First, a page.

A developmental psychologist told CNA that a study claiming most women do not regret their abortions is flawed, and does not accurately represent how women experience abortion.
The study, known as the Turnaway Study, is the subject of a new book titled “The Turnaway Study: Ten Years, a Thousand Women, and the Consequences of Having—or Being Denied—an Abortion,” by Diana Greene Foster, PhD. The book was published on June 2, 2020.
The Turnaway Study originated from Advancing New Standards in Reproductive Health (ANSIRH), which is based at the University of California, San Francisco. ANSIRH conducts scientific research domestically and abroad on topics related to reproductive health.
The study describes itself as “the first study to rigorously examine the effects of receiving versus being denied a wanted abortion on women and their children,” and studied women from 30 abortion clinics nationwide who either were denied an abortion because they were past the gestational limit; were initially denied an abortion as they were past the gestational limit but later received one; and those who received a first-trimester abortion.
In January 2020, the authors of the study reported that approximately 95% of women who had abortions did not regret their decision five years after the fact, even if they did initially experience regret.
“This debunks the idea that most women suffer emotionally from having an abortion,” claimed Corinne Rocca, PhD, MPH, an associate professor at the USCF’s Department of Obstetrics, Gynecology and Reproductive Sciences. But Dr. Priscilla Coleman, a professor of human development and family studies at Bowling Green State University disagrees with the study’s conclusion and methodology. She told CNA she believes the methodology of the study is “highly problematic.”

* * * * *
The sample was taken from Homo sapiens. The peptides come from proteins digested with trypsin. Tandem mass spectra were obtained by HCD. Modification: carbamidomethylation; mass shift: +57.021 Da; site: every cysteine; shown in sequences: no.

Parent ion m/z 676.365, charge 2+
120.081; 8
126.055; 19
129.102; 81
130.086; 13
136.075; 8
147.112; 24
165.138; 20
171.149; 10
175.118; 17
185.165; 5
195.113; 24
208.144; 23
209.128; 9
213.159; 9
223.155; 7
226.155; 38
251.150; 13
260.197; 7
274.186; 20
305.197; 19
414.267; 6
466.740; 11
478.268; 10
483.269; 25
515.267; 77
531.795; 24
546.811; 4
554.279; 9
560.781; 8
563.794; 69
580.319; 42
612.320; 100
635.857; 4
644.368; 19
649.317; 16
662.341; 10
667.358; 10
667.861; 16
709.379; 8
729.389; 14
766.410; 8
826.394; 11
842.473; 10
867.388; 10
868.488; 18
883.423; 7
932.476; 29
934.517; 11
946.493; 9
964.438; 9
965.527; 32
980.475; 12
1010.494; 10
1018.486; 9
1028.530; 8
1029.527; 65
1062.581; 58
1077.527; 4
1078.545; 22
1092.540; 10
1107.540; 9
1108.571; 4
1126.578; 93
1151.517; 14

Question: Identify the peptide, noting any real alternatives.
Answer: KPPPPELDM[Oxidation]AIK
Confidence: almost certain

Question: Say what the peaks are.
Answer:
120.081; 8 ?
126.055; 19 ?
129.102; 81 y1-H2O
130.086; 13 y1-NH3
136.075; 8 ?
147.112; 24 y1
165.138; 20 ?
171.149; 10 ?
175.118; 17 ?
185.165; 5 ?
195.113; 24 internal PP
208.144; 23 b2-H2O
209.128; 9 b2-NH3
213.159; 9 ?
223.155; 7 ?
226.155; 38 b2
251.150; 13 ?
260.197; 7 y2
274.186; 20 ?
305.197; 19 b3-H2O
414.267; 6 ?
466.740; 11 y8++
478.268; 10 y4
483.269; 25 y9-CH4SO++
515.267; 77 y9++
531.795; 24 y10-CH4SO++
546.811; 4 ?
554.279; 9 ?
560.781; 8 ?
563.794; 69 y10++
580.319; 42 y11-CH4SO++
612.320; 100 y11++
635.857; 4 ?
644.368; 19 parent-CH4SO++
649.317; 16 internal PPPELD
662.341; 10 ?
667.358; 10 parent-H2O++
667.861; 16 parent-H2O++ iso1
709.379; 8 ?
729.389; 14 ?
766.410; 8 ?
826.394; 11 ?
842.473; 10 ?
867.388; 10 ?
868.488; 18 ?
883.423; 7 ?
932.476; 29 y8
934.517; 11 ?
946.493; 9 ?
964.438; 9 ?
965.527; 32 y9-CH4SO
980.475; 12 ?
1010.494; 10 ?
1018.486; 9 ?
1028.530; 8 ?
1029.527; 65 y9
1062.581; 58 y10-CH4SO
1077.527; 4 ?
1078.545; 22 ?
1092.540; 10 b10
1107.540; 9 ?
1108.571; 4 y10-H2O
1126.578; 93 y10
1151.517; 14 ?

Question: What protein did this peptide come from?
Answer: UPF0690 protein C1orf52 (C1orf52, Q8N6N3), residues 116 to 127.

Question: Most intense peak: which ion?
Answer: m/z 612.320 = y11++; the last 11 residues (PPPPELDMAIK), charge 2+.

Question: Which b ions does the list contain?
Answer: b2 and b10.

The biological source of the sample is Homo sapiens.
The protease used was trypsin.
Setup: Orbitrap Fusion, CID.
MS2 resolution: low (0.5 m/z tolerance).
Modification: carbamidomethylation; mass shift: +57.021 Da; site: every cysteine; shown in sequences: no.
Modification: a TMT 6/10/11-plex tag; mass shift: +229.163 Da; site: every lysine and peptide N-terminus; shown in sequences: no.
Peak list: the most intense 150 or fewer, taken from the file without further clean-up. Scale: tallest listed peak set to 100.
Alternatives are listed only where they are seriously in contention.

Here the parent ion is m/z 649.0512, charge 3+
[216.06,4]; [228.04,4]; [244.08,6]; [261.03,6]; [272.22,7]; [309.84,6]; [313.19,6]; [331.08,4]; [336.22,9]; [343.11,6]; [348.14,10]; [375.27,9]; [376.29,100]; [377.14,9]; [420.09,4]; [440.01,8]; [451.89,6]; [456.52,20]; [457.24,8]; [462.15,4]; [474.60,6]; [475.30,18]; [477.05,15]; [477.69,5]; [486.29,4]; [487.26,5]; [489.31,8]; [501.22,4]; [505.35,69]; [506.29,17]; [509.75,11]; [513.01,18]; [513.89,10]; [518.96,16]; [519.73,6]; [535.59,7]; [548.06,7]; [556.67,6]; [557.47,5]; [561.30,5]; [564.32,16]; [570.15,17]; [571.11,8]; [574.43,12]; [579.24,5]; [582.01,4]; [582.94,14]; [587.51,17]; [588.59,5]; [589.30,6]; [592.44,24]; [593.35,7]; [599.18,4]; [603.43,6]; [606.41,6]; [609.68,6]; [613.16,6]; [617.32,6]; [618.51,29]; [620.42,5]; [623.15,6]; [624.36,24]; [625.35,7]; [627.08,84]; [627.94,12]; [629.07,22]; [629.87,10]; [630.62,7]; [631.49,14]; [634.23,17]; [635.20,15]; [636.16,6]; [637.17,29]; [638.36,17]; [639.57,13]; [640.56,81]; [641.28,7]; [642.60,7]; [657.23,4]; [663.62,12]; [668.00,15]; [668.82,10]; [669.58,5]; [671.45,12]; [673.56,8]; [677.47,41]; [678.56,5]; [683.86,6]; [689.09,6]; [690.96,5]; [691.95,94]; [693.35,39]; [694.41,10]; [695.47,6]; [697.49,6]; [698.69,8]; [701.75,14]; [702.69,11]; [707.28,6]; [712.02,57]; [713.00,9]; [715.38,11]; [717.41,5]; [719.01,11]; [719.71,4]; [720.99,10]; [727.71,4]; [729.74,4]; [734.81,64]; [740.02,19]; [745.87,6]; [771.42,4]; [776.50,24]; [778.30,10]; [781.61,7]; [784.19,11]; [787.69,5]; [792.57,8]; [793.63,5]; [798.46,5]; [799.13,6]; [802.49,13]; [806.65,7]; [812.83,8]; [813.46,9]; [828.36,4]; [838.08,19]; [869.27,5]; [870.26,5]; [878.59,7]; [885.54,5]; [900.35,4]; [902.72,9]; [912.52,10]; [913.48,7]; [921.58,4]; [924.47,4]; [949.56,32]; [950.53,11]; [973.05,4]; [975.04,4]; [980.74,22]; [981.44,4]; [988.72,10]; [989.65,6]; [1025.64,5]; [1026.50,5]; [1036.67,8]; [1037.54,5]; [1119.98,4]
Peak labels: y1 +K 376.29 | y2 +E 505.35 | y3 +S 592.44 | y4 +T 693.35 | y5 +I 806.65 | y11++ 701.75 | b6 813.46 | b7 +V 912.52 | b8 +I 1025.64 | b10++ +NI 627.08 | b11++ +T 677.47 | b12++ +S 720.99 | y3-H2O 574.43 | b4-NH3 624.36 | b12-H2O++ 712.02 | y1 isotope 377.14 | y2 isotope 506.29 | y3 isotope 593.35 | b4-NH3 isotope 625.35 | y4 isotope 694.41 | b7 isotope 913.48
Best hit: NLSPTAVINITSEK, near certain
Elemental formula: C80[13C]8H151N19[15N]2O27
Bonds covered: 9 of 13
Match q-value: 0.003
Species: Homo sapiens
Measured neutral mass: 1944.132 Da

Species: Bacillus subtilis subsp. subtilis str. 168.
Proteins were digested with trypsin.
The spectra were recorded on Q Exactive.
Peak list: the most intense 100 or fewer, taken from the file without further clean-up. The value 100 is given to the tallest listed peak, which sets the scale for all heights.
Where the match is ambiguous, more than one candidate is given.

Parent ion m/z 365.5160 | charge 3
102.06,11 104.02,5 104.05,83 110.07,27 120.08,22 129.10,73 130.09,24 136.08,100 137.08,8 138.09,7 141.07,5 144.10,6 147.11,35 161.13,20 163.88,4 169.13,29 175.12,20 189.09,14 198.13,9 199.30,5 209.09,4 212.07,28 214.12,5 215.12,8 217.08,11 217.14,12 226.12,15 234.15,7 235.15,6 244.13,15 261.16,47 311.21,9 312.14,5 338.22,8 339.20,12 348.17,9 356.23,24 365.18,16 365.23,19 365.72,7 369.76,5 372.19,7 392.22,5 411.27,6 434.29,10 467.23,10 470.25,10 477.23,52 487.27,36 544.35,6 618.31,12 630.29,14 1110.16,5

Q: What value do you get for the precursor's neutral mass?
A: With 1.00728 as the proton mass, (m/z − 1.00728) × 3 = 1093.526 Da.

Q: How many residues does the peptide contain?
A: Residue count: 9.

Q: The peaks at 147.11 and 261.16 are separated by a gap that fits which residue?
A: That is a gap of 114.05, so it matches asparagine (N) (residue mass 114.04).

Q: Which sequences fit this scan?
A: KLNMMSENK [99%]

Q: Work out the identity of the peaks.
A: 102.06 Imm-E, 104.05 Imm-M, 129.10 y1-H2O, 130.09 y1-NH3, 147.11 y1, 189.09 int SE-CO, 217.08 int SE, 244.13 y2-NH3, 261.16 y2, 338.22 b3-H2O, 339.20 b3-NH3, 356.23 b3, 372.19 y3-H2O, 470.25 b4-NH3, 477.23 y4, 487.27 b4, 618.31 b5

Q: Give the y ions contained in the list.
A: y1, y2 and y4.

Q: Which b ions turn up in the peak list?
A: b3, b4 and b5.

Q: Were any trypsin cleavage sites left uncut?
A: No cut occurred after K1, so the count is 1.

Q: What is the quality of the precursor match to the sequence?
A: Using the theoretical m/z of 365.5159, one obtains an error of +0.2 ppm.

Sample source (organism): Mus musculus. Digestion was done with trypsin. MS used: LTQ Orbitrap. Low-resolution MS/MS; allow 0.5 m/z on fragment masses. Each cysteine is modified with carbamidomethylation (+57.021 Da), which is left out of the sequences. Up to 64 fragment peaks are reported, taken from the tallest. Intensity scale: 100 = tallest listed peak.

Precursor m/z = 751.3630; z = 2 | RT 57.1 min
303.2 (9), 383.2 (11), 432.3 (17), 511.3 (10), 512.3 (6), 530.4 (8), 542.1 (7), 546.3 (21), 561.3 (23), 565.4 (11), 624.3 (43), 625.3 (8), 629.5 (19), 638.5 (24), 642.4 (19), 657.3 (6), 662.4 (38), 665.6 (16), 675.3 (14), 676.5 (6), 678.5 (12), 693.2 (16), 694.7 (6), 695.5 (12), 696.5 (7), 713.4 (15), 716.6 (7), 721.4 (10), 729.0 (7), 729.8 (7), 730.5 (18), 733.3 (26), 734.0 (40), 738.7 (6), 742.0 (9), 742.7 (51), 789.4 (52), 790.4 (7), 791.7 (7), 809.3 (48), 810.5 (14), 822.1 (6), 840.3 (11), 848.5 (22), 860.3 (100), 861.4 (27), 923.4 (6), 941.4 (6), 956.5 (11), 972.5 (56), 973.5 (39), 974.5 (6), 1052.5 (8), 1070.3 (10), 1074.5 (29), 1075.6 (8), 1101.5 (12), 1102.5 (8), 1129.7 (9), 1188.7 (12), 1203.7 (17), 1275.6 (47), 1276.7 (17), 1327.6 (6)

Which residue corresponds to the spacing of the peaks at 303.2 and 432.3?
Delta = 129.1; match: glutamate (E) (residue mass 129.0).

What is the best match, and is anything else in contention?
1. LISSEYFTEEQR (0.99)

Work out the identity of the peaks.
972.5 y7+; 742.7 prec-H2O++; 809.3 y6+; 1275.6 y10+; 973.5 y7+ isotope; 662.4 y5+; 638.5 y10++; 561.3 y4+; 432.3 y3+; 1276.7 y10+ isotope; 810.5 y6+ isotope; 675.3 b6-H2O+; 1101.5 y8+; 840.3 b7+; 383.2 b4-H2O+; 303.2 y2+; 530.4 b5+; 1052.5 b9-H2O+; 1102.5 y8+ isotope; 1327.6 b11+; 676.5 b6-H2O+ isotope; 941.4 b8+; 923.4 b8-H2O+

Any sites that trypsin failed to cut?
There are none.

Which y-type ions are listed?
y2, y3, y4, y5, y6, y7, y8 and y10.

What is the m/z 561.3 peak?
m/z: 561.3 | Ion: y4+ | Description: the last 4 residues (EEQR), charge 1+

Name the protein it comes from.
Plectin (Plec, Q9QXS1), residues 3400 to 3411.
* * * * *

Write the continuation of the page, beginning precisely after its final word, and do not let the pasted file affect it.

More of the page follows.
“In any other field, you wouldn’t be able to publish this stuff,” Coleman told CNA. She said the “politically correct” conclusions found by the Turnaway Study are why it has received widespread acceptance.
Coleman has testified as an expert on abortion and mental health in state and civil cases involving abortion, in state legislative hearings on abortion, before a U.S. Congressional committee, and to legislatures in the United Kingdom and Australia.
According to Coleman, the composition of the sample studied is one of the biggest flaws associated with the data.
“Initially, only 37.5% of the women who were invited to participate agreed to participate,” said Coleman. “And then, across the study period, 42% dropped out. So the final results are based on 22% of eligible women.”
Coleman was also critical of other research methods used by the authors of the Turnaway Study. As the legal limit to terminate a pregnancy varies from state-to-state, the study may have put two women who had abortions at considerably different points in their pregnancies together in the same research group. She said that many of these delineations were not made clear by the study’s authors, which further complicates their conclusions.
“Most of the literature–the peer-reviewed scientific articles–indicate that a significant percentage of women are at risk for regretting their abortions,” the sociologist told CNA.
Full story at Catholic News Agency.